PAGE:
RSNA R&E Foundation funds policy education overhaul among other research and education initiatives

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The RSNA Research and Education (R&E) will award $4 million in grants in 2017, funding 30 percent of all grant applications. 50 institutions from across the globe will receive grants funding for a variety of research and educational objectives, including a sorely-needed overhaul to radiology policy education.

“The pay line of 30 percent of grant submissions is approximately three times that of the National Institutes of Health (NIH), and positions the R&E Foundation as a valuable partner to younger investigators conducting the feasibility studies needed to compete for NIH and other federal funding,” said N. Reed Dunnick, MD, chair of the R&E Foundation Board of Trustees.

Previous R&E Grant awardees have gone on to develop a new genetic test for Alzheimer’s, expand screening for sickle cell disease in Nigeria, and investigate the neurological effects of childhood malnutrition—among other endeavors.

One standout project from the 2017 batch of awardees comes from Emory University’s Rich Duszak, MD, Professor and Vice Chair for Health Policy and Practice at the Department of Radiology and Imaging Sciences.

Duszak proposed an open-access economics and policy curriculum for radiology residencies, intended to shore up non-clinical education that may be lacking at smaller institutions.

“Larger programs like ours have hundreds of faculty and people like me with expertise, but smaller programs can struggle,” said Duszak, in an interview with Radiology Business. “As health policy and economics continue to be a matter of national discussion, there’s an increasing expectation for physicians to have an understanding of these issues.”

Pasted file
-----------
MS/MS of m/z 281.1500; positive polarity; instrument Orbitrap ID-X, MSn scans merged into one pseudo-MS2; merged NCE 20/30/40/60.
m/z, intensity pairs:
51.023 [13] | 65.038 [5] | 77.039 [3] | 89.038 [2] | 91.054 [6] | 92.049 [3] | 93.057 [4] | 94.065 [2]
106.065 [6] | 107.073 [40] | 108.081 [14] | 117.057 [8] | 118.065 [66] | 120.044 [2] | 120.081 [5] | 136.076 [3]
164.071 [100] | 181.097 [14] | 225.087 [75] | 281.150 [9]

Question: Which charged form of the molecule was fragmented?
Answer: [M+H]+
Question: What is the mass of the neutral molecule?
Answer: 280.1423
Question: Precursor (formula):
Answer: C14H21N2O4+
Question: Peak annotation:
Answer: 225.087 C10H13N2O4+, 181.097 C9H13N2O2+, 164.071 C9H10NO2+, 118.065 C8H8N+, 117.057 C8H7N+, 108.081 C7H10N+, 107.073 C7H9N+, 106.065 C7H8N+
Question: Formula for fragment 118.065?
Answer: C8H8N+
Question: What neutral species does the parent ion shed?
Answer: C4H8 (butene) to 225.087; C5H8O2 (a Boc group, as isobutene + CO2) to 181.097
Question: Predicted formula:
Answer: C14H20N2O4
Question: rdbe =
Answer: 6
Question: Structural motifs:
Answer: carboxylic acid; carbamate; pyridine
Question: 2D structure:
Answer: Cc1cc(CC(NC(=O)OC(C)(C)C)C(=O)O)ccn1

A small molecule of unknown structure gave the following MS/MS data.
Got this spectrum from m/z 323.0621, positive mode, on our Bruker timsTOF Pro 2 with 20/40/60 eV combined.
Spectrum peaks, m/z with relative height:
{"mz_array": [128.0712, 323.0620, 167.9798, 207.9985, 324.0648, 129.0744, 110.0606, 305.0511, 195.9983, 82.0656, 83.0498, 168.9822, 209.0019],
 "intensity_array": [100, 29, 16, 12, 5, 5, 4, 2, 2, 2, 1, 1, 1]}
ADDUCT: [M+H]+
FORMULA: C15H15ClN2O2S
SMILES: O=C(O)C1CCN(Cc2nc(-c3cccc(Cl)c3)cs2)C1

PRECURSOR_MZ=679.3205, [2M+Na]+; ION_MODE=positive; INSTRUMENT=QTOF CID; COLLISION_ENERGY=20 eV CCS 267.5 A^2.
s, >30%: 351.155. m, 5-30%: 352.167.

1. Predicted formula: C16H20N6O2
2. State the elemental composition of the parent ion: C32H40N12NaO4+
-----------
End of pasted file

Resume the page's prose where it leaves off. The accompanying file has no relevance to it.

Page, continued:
Called the Radiology Economics and Policy Learning Toolkit (REPLēT), Duszak and collaborators will build an online library of video podcasts on a variety of topics, replete with tests and milestone tracking tied to Accreditation Council for Graduate Medical Education and American Board of Radiology competency levels. The materials used to prepare the lectures will also be available to instructors, so faculty can eventually build their own curriculum with the end goal of each program becoming self-sustaining once the expertise is built at a particular institution.

Proper documentation and health policy are two central themes of the curriculum. Learning how CPT codes are developed or how a service is valued by Centers for Medicare and Medicaid Services can give trainees the tools to extricate practice-level impact of federal policy or advocate on behalf of the specialty. Practice management is another key focus of the program, according to Duszak.

“How does a biling cycle work, what happens after you dictate your case, how does cash flow work in a revenue cycle,” he said. “Not everybody needs to be an expert in the area but we need to understand things so we can work with the coders, billers, and business managers, rather than doing things in our own vacuum.”

An age of increasing consolidation in the radiology space has led to more and more radiologists becoming employees. While some are happy with those roles, others are choosing corporate employment models because the business side of healthcare has become overwhelming, according to Duszak.

“Part of the hope here is we’ll be able to demystify and democratize this kind of expertise,” he said. “We want radiologists to feel comfortable speaking to Chief Medical Officers at insurance companies, or to feel comfortable going to a business manager to negotiate a contract.”

While the grant doesn’t officially begin until July 1, Duszak has been working overtime to ensure he hits the ground running, aiming for a large-scale rollout at the 103rd RSNA Annual Meeting in November 2017.